Much touted "land investment" involves appropriation or landgrabbing. What positive alternative investments should public policy support which would strengthen the right to food, re-valorise agricultural work, and build up ecological capital?

  11. Secure Peoples' Access to Land

    • Claire Guffens, Florence Kroff
    12 September 2012
    Policy briefing

    What is the potential and what are the challenges to implement the new “Voluntary Guidelines on the responsible governance of tenure of land, fisheries and forests in the context of national food security"?

  12. Human Rights in Niassa Province

    25 September 2012
    Report

    How do the treeplantations in Niassa province impair the rights of peasant communities? And what are the recommendations to the different actors involved?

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    Land Grabbing in Dawei

    • Elizabeth Loewen
    09 October 2012
    Report

    The Dawei region is a highly populated and prosperous region, significant because of its ecologically-diversity and strategic position along the Andaman coast. Thai interest in the region poses an environmental threat and risks massive expulsion of people.

  14. The Global Land Grab

    11 October 2012
    Primer

    A concise and indispensable critical guide to the global phenomenon of land grabbing. Find out how the global land grab is justified, what is driving it, why transparency and guidelines won't stop it, and learn about alternatives that could enable people and communities to regain control of their land and territories.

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    Global Tree Plantation Expansion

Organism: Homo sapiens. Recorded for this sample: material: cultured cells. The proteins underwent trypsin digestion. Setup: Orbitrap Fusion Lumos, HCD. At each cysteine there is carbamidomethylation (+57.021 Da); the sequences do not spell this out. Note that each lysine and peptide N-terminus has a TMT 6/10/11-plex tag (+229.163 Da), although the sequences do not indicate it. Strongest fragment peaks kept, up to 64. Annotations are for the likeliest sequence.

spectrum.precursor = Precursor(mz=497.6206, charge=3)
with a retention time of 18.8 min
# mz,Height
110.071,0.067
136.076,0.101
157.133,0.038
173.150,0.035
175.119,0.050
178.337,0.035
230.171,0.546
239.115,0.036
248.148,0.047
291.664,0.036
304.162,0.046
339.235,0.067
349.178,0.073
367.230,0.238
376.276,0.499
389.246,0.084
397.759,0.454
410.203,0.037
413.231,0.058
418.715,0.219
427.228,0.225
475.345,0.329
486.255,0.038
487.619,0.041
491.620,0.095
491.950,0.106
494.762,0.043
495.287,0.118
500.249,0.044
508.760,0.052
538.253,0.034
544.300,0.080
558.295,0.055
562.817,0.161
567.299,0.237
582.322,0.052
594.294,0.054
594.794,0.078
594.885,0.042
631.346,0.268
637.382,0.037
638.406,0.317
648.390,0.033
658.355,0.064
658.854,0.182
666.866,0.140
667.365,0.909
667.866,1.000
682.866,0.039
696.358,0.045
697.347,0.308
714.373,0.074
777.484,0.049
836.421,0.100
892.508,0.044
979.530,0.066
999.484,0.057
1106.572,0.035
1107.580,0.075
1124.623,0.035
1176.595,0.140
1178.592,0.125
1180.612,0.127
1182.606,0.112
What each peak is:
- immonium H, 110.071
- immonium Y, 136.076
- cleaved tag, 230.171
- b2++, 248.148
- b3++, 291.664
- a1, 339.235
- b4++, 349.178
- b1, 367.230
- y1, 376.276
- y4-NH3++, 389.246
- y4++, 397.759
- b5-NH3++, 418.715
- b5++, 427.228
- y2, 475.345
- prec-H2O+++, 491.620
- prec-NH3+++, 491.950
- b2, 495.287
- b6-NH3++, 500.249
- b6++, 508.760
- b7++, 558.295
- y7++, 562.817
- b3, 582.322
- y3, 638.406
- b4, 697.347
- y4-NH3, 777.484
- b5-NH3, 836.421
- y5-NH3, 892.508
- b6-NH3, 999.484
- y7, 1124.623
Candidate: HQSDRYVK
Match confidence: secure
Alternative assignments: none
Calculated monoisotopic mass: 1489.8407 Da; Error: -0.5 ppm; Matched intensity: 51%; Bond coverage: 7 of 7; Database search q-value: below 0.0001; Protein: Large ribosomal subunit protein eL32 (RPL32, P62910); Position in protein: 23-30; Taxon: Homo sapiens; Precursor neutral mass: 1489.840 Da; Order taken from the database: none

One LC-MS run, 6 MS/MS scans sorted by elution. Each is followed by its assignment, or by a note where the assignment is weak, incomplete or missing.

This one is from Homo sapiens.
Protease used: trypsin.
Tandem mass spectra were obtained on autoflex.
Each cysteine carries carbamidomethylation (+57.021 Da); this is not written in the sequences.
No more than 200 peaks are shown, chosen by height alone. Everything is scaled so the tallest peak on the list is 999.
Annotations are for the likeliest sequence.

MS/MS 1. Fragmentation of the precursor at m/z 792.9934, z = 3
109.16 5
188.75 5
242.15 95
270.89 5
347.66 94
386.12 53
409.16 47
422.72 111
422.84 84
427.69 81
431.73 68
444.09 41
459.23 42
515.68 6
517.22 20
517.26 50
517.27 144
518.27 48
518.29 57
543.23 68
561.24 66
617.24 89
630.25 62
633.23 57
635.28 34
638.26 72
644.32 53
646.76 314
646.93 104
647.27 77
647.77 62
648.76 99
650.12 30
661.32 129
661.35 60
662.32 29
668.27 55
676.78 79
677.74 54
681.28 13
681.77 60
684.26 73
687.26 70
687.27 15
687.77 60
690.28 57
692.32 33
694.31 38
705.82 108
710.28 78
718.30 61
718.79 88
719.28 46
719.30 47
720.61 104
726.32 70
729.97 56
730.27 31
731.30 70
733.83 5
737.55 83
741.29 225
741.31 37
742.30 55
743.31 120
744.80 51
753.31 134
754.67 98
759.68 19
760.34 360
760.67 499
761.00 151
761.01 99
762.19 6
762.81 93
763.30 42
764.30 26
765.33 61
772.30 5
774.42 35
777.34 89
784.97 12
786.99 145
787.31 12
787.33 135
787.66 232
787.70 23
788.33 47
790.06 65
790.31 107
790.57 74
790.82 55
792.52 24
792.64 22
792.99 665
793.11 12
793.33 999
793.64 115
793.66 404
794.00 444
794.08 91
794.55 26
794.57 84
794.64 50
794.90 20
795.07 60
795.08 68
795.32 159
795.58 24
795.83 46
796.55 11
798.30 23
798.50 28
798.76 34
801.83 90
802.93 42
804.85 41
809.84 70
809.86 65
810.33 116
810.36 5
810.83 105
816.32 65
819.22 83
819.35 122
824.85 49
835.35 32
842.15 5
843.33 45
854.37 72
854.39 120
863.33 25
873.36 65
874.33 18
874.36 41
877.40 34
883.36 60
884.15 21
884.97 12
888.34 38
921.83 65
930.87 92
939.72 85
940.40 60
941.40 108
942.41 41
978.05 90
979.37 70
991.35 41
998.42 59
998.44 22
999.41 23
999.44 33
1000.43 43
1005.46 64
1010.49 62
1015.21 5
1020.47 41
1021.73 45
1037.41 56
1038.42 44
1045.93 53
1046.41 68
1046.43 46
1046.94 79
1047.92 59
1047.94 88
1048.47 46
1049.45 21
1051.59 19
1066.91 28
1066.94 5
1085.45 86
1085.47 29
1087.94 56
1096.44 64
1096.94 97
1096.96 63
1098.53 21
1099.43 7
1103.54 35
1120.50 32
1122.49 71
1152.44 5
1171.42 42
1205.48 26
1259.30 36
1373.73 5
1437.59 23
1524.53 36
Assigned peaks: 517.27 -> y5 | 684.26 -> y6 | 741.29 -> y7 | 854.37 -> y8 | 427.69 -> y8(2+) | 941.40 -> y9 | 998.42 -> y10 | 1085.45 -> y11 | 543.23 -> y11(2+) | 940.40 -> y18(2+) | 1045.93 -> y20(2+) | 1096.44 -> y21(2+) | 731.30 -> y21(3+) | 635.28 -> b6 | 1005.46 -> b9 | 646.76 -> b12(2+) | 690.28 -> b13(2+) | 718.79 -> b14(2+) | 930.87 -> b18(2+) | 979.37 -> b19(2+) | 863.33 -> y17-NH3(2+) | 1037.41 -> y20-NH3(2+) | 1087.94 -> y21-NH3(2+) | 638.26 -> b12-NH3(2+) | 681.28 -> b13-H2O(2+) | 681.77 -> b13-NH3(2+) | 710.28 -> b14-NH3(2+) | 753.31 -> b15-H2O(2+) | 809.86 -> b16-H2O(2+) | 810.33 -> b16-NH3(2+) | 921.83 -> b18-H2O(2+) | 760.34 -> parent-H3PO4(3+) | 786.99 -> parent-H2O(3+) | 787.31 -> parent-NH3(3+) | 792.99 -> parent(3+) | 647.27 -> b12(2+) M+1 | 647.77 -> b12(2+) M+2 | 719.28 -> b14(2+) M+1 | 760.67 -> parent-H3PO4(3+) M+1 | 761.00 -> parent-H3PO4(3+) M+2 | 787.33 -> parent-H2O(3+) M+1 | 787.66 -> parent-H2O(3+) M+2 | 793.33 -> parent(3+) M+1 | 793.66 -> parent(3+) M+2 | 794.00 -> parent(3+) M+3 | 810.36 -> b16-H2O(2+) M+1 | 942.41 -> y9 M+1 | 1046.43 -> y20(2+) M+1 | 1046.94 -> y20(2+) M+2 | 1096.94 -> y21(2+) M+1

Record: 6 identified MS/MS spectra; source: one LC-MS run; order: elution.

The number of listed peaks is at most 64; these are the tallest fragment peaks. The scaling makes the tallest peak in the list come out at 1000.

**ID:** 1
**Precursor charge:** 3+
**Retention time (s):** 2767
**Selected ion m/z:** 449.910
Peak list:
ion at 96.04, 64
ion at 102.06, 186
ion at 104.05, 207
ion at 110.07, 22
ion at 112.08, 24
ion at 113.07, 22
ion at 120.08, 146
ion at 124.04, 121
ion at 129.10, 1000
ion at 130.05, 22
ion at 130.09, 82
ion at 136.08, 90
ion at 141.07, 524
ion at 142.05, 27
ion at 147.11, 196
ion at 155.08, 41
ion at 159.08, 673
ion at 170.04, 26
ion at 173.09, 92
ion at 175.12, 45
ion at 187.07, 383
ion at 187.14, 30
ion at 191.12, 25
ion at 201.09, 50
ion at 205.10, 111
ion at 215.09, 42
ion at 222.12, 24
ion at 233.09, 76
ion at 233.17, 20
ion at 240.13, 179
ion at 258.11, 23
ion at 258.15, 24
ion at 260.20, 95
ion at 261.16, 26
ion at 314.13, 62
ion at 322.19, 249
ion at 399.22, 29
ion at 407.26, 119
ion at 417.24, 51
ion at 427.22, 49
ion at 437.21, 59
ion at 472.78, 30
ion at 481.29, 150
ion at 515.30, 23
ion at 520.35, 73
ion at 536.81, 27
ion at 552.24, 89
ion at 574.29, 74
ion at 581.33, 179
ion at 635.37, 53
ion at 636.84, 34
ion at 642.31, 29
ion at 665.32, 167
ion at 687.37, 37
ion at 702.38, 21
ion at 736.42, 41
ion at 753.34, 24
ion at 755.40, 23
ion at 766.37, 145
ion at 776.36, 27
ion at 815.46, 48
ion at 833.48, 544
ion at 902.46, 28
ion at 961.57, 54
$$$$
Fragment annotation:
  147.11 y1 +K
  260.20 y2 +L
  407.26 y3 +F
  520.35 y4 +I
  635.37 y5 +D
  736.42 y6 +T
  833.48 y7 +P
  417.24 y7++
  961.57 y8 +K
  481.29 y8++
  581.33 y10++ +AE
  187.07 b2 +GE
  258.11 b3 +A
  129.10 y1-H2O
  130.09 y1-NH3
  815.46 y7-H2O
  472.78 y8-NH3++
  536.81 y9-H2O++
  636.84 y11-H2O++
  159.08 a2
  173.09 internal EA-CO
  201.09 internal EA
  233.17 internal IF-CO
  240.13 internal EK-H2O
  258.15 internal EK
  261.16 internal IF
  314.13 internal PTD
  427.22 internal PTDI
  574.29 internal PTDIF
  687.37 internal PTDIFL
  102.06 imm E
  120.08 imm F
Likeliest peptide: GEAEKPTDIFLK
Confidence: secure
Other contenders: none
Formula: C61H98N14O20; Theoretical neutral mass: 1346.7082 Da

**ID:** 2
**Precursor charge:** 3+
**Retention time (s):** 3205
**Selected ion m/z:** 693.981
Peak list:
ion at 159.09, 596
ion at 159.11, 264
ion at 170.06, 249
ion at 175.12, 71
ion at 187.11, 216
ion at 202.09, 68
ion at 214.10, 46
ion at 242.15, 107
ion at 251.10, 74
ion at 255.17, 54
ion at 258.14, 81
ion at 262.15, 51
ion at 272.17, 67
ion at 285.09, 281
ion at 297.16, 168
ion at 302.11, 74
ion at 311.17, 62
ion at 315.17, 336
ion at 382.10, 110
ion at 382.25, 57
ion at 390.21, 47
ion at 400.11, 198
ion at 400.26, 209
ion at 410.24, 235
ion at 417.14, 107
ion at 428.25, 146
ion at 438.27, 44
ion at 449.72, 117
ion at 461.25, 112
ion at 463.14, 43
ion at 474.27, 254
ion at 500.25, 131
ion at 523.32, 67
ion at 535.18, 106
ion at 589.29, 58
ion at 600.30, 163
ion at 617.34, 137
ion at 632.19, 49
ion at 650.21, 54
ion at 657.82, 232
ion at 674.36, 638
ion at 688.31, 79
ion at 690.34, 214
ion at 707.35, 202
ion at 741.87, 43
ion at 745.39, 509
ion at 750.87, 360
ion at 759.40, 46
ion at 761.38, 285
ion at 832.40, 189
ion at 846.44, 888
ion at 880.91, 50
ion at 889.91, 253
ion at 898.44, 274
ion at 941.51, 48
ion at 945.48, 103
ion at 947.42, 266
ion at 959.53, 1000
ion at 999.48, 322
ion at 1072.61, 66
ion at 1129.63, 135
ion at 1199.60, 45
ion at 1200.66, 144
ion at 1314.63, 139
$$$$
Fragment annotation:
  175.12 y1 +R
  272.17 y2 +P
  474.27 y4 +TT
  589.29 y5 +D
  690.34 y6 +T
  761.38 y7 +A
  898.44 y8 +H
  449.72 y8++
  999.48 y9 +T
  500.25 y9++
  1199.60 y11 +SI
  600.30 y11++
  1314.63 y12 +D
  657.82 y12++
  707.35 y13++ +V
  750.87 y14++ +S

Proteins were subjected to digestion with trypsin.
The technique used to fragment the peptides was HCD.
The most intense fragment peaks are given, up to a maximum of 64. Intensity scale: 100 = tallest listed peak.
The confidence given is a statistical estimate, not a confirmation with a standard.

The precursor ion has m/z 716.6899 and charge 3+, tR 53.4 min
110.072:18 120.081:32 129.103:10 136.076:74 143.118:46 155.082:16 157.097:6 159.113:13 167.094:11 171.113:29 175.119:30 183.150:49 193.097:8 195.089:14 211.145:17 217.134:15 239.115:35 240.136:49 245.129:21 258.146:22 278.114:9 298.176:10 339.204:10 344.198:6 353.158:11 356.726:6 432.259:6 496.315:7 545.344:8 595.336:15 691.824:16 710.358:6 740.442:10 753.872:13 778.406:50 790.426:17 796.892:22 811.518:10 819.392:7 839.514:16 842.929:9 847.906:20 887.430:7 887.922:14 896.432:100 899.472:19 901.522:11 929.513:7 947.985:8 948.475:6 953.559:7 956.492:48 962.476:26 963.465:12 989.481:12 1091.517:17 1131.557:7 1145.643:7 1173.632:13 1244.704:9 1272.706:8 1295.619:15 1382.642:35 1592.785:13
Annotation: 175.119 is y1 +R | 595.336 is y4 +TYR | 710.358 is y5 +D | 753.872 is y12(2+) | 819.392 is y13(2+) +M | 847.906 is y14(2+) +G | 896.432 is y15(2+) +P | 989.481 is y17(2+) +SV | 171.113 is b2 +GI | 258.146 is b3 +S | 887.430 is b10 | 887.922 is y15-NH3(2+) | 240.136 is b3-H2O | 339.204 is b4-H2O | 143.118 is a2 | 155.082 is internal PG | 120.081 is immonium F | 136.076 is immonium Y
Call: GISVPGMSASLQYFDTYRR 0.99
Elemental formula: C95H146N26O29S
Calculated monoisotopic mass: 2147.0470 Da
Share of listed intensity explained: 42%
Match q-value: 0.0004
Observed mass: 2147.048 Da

• Markus Kröger
    16 October 2012
    Paper

    The expansion of tree plantations and non-food crops is frequently left out of analysis on land grabbing, but is a crucial part of the picture. This paper provides an up-to-date review of tree plantations worldwide and summarises the latest research and data on their impact.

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    Competing political tendencies in global governance of land grabbing

    • Jennifer Franco, Jun Borras, Chunyu Wang
    14 December 2012
    Paper

    Three political tendencies have emerged in response to land grabbing that are shaping the global debate and the potential future trajectory of land governance.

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    Life in a Shrimp Zone

    • Kasia Paprocki, Jason Cons
    01 January 2013
    Policy briefing

    What are the class-differentiated implications of food sovereignty in a zone of ecological crisis—Bangladesh’s coastal Khulna district? Much land in this deltaic zone that had previously been employed for various forms of peasant production has been overrun and transformed by the introduction of brackish-water shrimp aquaculture.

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    The Politics of Property in Industrial Fisheries

    • Liam Campling, Elizabeth Havice
    01 January 2013
    Paper

    Fisheries systems are widely considered to be ‘in crisis’ in both economic and ecological terms, a considerable concern given their significance to food security, international trade and employment the world over. The most common explanation for the crisis suggests that it is caused by weak and illiberal property regimes.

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    King of the Sea: Seafood Sovereignty and the Blue Revolution

    • Craig K. Harris
    01 January 2013
    Paper

    Nine ways in which food sovereignty issues affect both the production and consumption of food from marine and freshwater aquatic food systems.

  20. A ‘Veritable Revolution’

    • Moritz Tenthoff, Ross Eventon
    01 February 2013
    Policy briefing

    This report looks into the new land restitution law, which Santos portrays as integral to Colombia’s ‘veritable revolution’, against the backdrop of agrarian policy in Colombia historically.